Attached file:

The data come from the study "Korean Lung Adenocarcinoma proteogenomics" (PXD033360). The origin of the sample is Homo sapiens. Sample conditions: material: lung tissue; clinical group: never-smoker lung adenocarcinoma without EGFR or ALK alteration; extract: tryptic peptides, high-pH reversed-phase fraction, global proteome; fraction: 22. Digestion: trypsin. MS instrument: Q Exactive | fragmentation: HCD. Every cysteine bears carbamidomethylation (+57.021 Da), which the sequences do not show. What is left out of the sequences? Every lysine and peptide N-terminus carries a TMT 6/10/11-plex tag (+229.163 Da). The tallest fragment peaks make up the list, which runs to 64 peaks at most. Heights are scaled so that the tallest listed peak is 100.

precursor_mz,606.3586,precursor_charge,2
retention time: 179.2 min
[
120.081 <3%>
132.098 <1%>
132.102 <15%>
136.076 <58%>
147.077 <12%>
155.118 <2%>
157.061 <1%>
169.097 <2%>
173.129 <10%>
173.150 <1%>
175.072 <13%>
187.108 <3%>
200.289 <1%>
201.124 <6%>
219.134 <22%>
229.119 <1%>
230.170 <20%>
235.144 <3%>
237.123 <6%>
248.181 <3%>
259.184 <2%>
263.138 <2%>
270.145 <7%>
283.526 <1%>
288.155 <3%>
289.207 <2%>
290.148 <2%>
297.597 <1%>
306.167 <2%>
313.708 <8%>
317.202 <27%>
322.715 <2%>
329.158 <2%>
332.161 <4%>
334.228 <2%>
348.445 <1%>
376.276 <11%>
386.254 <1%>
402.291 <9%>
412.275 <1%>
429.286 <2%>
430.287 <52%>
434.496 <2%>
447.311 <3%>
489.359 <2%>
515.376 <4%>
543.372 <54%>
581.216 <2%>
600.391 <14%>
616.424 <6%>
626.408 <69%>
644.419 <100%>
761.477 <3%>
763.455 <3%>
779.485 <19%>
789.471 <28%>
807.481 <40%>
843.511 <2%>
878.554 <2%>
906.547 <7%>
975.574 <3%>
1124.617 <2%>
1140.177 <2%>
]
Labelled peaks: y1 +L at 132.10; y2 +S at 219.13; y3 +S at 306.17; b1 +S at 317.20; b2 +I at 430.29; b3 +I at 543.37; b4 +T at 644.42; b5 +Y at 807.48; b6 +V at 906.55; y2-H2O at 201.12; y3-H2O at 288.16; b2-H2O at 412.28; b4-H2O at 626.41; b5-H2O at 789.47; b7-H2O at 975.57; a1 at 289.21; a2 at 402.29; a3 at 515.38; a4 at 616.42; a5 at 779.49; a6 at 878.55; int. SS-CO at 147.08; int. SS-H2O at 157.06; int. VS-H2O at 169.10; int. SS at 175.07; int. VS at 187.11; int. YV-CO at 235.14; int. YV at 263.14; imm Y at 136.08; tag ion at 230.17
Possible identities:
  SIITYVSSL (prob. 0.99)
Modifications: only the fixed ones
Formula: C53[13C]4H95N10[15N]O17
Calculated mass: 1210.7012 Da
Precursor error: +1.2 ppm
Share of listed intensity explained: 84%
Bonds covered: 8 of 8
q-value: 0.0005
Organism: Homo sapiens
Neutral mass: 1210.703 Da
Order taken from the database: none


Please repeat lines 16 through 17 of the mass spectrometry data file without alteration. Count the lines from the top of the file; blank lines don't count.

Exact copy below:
187.108 <3%>
200.289 <1%>